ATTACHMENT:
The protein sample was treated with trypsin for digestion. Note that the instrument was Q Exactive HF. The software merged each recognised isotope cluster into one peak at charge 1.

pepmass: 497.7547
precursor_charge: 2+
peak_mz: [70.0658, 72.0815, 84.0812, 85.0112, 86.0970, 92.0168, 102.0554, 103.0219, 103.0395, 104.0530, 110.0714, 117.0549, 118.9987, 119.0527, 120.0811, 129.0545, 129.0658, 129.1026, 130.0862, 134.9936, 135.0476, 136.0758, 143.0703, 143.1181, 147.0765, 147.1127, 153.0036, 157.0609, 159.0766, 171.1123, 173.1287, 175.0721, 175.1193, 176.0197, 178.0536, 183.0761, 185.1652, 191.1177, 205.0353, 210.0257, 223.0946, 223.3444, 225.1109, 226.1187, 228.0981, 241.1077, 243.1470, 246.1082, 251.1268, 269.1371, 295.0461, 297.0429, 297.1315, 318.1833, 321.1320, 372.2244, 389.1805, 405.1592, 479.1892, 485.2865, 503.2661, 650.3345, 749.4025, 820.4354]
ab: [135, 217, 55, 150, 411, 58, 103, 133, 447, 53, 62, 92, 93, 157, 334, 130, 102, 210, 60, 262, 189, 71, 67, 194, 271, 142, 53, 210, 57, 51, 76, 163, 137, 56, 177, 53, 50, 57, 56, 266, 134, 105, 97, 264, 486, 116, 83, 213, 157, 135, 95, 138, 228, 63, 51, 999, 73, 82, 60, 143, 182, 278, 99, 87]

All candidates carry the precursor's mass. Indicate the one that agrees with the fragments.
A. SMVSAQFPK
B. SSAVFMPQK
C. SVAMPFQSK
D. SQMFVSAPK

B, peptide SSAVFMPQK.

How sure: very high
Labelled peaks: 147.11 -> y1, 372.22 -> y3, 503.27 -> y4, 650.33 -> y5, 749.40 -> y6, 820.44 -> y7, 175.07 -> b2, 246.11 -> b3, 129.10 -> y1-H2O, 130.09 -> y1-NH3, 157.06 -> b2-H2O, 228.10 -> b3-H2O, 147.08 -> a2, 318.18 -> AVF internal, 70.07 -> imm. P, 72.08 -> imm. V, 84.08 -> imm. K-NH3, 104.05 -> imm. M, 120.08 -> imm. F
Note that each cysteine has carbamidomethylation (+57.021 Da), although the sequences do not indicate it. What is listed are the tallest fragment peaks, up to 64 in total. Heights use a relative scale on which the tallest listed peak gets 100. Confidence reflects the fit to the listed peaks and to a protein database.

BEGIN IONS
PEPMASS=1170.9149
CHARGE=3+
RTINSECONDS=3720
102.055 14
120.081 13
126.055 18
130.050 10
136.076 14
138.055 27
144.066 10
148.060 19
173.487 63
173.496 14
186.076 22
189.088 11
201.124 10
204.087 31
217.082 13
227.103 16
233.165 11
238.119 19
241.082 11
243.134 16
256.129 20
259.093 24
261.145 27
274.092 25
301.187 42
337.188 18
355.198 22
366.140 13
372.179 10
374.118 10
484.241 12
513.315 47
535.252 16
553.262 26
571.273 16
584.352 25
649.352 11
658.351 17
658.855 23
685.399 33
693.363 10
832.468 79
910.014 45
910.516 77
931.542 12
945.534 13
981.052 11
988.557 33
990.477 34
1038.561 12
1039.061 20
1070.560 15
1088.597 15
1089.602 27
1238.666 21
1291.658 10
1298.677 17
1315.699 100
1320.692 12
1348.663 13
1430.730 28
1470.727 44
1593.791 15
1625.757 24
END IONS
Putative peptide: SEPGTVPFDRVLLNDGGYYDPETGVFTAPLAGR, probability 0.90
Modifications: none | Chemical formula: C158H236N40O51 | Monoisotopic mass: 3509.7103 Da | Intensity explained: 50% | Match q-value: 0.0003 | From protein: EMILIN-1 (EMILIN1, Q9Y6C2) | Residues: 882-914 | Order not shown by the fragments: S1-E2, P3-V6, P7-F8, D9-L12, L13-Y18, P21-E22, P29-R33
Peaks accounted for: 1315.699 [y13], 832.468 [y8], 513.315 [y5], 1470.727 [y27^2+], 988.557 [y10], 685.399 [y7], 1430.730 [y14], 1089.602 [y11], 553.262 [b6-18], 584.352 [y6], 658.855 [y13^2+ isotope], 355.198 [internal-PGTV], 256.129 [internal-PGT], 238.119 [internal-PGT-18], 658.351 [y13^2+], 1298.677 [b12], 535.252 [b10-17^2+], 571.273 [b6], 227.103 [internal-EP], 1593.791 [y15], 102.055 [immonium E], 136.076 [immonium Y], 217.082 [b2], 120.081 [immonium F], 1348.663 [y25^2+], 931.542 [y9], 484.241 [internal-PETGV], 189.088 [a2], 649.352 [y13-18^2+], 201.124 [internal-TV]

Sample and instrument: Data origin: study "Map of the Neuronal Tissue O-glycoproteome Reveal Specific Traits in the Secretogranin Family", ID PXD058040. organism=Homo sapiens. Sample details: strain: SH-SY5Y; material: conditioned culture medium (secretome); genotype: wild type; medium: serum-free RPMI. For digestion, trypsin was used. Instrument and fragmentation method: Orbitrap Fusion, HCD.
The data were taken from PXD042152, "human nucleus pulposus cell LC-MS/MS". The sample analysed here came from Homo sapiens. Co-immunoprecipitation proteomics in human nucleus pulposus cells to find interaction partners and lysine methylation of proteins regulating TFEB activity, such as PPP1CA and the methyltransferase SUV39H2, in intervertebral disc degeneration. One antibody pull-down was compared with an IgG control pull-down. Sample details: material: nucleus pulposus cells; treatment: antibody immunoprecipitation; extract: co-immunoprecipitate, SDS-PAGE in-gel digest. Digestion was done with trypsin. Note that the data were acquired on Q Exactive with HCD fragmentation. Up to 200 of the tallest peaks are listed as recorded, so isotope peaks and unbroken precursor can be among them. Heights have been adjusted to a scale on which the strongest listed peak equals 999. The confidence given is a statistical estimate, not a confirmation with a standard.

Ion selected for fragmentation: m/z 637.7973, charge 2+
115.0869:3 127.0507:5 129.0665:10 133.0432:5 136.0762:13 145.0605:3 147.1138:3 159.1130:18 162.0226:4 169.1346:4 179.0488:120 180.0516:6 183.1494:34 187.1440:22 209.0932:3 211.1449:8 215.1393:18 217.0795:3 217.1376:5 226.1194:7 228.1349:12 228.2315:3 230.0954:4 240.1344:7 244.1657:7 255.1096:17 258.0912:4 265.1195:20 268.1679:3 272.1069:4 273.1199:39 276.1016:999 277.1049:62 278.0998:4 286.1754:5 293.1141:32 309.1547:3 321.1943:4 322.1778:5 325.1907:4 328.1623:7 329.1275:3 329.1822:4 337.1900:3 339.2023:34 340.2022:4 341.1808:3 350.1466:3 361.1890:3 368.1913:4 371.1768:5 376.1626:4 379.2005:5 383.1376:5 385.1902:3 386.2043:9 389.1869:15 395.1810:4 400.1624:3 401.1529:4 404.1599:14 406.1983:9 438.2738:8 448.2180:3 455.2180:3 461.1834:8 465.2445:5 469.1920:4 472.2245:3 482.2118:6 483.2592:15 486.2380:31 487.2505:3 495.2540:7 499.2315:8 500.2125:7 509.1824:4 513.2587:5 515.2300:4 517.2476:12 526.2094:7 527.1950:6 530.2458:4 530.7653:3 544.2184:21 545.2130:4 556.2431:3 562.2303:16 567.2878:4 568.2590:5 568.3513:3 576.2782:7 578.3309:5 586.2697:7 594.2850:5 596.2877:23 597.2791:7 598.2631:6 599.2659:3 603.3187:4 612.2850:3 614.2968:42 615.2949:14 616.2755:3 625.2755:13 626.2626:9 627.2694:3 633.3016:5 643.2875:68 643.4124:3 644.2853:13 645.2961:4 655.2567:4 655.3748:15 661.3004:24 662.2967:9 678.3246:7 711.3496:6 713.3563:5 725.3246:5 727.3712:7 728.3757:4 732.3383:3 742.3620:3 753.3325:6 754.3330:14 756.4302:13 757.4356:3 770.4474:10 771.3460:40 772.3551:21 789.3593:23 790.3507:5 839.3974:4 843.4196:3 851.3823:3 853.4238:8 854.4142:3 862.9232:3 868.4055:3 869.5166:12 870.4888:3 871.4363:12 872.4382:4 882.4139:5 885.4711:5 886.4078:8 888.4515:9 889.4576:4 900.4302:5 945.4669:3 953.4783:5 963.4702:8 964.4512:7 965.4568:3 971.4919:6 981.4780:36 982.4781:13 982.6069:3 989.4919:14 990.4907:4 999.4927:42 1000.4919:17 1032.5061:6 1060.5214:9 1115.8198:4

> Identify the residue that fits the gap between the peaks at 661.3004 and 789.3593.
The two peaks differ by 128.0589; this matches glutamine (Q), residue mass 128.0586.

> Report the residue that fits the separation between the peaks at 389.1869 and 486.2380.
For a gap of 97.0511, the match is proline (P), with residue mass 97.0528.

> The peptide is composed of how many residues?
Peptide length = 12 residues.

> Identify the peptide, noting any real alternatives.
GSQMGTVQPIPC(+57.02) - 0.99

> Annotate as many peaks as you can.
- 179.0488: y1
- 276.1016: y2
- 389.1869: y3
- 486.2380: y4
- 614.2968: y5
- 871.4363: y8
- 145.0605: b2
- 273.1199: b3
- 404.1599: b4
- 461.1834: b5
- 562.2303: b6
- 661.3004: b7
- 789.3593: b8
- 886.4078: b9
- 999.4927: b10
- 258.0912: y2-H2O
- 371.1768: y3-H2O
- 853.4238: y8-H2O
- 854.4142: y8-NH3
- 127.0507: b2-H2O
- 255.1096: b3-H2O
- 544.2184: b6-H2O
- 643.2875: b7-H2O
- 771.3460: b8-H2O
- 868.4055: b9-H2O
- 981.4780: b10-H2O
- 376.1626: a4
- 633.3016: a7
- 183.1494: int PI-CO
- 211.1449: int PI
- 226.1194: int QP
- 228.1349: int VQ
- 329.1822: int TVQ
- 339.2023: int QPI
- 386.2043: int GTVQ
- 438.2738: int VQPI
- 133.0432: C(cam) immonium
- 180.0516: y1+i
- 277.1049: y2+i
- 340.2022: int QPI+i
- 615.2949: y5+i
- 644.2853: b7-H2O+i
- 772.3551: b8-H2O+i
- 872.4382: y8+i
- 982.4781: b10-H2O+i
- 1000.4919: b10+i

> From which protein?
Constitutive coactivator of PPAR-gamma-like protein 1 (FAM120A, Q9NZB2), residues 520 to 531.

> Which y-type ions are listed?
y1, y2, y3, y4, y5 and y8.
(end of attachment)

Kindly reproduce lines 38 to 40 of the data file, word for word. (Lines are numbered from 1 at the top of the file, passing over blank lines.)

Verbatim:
243.134 16
256.129 20
259.093 24